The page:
Guests of Honor
To spice up their collections -- and perhaps, give themselves a few days off -- fashion and beauty honchos are inviting guest designers to break out the sketch pad. The trend started last year when a makeup line called Three Custom Color asked Sofia Coppola to concoct a lip-gloss shade. The result was Doubles, a wine-red that became its best-seller. For this season's collection, Le Sportsac asked master potter Jonathan Adler to create its first designer collection. Dubbed Le Cute, the Adler satchels are patterned with running epithets of love for the brand (pictured, $47). "They encompass everything about what Le Sportsac means to moi," he says. The girls behind the luxe cashmere line Lutz & Patmos asked industrial designer Yves Behar to create a limited-edition sweater (artist Sarah Morris will design a sweater for fall 2002). The result, a windbreaker made of Teflon-coated cashmere ($1,100), won't just be on the rack at Barneys: It will be showcased at the Cooper-Hewitt "Skin" exhibit in April.
As much as we've been hearing about Texas this year, it might seem a bit ironic that it was not Lauren Bush but Luella Bartley -- an English designer -- who has stoked a longing for cowboy boots among New Yorkers. The trend had been gaining steam (both Christian Dior and Givenchy made them in recent seasons), but the Luella boots were a tipping point of sorts. Ogled by the models and editors who attended Bartley's first New York show, at Bryant Park September 9, they were shown in a basic black and white, but the most coveted pair was an embroidered petal-pink. Whether this is a sign of the city's new wave of American pride remains to be seen, but it certainly helps that these are tougher boots than we've worn before.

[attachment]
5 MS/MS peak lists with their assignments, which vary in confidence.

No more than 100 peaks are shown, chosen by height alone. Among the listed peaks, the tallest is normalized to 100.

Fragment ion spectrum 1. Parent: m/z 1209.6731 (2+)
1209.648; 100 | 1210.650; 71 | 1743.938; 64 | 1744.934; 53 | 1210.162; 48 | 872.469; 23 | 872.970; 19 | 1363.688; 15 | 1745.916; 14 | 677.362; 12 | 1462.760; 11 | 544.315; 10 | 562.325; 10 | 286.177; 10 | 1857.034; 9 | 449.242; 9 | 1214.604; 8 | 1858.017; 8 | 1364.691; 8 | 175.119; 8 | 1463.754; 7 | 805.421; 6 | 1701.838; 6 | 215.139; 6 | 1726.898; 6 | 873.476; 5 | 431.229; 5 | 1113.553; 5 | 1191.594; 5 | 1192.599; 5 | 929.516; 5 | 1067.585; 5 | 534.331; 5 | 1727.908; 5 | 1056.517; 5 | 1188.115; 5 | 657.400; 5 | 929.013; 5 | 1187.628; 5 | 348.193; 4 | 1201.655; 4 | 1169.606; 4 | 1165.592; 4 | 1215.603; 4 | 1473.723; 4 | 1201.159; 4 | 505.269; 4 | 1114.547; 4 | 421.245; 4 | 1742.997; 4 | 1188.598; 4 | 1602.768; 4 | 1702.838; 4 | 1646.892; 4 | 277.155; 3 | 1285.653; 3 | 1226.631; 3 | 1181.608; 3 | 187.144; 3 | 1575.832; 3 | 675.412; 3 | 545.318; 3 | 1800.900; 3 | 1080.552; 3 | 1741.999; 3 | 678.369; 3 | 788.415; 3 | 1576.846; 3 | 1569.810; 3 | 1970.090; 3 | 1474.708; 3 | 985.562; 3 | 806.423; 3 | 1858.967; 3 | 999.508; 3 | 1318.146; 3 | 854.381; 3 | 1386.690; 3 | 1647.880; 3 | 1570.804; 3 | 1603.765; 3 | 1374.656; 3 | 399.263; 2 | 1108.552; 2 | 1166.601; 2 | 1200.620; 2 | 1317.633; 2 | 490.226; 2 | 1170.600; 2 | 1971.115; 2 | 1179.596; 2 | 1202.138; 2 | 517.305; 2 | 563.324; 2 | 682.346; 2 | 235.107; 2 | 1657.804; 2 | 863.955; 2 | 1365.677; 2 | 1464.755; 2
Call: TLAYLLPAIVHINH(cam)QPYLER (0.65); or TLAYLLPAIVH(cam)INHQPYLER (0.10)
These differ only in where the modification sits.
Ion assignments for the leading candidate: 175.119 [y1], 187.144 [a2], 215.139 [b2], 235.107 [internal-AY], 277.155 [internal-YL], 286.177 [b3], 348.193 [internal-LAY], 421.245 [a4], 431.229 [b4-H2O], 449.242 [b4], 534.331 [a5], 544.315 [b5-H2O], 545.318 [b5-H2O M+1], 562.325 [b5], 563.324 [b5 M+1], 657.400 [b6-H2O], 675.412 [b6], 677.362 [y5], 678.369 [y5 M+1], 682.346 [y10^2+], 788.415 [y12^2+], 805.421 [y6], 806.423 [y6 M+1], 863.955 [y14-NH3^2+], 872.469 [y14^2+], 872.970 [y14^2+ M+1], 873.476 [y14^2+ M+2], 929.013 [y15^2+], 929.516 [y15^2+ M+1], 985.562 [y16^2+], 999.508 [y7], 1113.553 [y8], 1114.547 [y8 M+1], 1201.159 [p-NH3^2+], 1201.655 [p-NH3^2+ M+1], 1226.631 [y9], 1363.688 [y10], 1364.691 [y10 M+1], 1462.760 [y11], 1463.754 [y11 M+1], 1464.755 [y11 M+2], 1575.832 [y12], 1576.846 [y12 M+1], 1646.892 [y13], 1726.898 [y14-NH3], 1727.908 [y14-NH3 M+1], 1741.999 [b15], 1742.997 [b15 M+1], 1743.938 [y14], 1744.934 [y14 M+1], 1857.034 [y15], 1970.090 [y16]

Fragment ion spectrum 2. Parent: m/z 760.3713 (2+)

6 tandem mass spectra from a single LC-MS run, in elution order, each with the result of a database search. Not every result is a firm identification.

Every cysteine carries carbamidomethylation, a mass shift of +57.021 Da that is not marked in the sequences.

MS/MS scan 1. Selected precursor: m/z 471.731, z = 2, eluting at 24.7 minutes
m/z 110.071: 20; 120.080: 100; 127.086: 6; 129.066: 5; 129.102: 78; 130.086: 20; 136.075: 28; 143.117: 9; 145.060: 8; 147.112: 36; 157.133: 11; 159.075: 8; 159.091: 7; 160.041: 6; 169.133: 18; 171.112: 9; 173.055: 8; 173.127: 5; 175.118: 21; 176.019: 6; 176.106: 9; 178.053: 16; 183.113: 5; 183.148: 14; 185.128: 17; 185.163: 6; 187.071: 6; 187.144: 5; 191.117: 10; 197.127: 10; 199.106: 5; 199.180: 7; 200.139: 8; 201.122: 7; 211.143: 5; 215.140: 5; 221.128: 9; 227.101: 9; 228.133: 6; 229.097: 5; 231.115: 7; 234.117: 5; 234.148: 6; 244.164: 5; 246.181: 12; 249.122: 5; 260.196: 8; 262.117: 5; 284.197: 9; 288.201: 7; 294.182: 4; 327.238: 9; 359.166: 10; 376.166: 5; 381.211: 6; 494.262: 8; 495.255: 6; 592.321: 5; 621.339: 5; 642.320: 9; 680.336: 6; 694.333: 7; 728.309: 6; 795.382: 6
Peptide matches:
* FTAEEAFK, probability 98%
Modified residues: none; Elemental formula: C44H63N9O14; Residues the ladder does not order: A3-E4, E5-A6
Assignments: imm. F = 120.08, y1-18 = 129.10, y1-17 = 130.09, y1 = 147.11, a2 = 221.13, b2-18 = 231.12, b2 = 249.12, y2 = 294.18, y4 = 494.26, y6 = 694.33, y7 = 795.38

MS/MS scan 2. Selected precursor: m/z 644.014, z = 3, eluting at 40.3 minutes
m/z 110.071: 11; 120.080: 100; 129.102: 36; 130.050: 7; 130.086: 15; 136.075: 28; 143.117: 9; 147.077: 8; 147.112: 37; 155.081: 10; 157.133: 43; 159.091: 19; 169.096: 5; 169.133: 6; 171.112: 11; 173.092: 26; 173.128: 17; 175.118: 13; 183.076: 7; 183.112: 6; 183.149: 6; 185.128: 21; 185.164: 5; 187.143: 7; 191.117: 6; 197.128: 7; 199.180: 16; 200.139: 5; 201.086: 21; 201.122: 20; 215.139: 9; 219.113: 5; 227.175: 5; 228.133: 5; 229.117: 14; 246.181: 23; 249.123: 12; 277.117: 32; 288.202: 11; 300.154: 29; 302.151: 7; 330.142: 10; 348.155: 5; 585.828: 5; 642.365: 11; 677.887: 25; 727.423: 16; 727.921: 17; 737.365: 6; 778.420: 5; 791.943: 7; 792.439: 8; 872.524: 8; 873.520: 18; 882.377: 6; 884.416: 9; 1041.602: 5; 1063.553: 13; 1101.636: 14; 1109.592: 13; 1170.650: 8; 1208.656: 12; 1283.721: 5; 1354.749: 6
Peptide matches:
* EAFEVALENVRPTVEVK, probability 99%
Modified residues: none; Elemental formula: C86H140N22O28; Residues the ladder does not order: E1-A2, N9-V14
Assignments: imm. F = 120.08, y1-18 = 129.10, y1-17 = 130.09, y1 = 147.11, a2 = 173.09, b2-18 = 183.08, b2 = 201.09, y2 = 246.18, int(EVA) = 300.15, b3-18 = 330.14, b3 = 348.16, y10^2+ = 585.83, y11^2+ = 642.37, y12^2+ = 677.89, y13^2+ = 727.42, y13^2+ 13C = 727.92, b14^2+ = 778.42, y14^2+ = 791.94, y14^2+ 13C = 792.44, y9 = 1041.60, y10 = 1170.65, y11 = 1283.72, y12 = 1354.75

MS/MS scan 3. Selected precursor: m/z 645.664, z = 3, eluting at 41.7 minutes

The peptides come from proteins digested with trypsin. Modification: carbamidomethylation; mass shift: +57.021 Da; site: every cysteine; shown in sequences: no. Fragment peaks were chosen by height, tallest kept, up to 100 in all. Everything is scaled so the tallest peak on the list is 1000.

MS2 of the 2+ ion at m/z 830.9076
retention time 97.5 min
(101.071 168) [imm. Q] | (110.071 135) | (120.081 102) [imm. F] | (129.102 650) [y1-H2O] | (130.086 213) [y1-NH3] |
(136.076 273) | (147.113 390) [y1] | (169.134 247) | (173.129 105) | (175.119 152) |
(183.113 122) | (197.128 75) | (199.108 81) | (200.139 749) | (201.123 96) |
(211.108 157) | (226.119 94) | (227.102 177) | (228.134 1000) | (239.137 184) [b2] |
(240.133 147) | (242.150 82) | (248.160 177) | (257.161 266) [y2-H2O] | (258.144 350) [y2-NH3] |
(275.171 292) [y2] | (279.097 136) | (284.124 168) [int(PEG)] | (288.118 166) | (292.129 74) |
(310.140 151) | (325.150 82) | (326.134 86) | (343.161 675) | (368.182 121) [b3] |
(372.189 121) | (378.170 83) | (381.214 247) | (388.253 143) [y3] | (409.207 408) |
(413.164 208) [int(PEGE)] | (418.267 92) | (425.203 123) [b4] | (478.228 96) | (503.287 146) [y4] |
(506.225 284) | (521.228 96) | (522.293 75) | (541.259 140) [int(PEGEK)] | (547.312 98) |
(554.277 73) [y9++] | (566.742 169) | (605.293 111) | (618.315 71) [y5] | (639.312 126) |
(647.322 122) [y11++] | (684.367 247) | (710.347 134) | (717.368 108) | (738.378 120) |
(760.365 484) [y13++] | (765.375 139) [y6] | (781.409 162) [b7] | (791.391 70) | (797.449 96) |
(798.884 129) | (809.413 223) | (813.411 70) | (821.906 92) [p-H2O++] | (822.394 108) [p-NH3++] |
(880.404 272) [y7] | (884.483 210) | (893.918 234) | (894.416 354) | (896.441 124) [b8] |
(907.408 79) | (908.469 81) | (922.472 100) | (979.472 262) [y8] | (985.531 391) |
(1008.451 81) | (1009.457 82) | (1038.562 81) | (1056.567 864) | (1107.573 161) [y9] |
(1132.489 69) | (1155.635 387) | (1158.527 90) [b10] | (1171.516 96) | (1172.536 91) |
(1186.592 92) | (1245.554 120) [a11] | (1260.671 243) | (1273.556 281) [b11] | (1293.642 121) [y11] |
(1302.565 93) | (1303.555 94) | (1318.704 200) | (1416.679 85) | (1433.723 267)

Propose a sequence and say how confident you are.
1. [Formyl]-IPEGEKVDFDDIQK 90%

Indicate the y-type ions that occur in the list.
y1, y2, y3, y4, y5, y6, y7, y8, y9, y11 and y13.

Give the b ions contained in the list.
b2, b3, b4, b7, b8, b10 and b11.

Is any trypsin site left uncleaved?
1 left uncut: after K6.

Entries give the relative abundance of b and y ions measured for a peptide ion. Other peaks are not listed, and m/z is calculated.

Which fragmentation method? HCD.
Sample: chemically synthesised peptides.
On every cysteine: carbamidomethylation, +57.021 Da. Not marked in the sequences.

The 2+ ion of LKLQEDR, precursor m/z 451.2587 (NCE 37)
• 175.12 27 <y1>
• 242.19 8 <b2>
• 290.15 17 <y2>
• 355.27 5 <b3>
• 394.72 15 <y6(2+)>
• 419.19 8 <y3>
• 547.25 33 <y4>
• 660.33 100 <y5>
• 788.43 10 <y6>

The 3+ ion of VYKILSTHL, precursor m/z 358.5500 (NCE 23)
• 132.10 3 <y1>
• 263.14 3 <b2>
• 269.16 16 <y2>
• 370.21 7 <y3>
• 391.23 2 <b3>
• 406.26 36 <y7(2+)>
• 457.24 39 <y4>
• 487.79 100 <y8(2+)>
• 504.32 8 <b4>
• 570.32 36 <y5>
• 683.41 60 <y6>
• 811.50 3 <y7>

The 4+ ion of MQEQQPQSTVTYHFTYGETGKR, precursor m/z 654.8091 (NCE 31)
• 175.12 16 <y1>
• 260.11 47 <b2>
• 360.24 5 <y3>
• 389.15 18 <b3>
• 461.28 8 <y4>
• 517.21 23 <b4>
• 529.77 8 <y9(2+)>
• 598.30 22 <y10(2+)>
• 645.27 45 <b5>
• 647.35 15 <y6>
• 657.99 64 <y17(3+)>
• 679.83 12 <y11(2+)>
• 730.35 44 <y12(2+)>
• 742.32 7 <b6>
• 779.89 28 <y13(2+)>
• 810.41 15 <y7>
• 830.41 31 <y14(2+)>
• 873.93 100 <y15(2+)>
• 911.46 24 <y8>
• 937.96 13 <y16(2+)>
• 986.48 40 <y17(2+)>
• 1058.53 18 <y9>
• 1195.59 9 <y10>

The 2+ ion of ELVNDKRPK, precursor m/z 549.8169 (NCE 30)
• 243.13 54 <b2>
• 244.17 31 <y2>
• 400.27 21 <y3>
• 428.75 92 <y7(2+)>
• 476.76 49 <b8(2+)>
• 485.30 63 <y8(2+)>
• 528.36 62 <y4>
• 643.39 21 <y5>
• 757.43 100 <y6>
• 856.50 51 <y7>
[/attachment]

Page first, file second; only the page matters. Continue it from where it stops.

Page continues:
What's coming out of the kitchen at the city's hottest restaurants? Muttonchops. Smooth-shaven, pretty-boy uptown mega-chefs are out; hipster chefs whose facial hair is as funky as their menus are in. It started with Wylie Dufresne (pictured, center) of 71 Clinton Fresh Food, who is as recognizable for his long, luxurious, Neil Young-circa-1970 sideburns as he is for his beer-braised short ribs. The look is spreading: two new 71 Clinton spinoffs AKA Cafe, which opened in September, and the soon-to-open Alias Restaurant are both helmed by Dufresne's equally fuzzy-faced former saucier Scott Ehrlich and a staff who could be mistaken for actors playing Bob Cratchit. Union Pacific pinup Rocco DiSpirito's been growing a beard and -- who knows? -- maybe Todd English will sprout a handlebar mustache. Are there hairnets made to deal with this?
It may come as a surprise to the Palm Beach ladies who display their Judith Leiber bags on backlit shelves -- as well as to celebrities like J.Lo and Björk who carry their Leiber bags down the red carpet -- to learn that the legendary Mrs. Leiber has been in retirement for several years now. In her place is Drusilla Plunkett, a 36-year-old who learned the business both as a buyer at Bergdorf Goodman and as a designer for Paloma Picasso. She's been with Judith Leiber for three years and is absolutely thrilled about introducing a camel named Imperial to the long list of Leiber minaudières. "He's divine," Plunkett says of her latest crystal concoction. There are other changes at Leiber, too. Not only is Imperial joined by a crystal owl but, for the first time, this season the label has produced bags big enough to handle more than your keys and lipstick. The day bags are made of alligator and have a rich, suede lining. So, are the long-time customers surprised to meet this young blonde during her in-store appearances? "At first," she admits, "but really, style is ageless."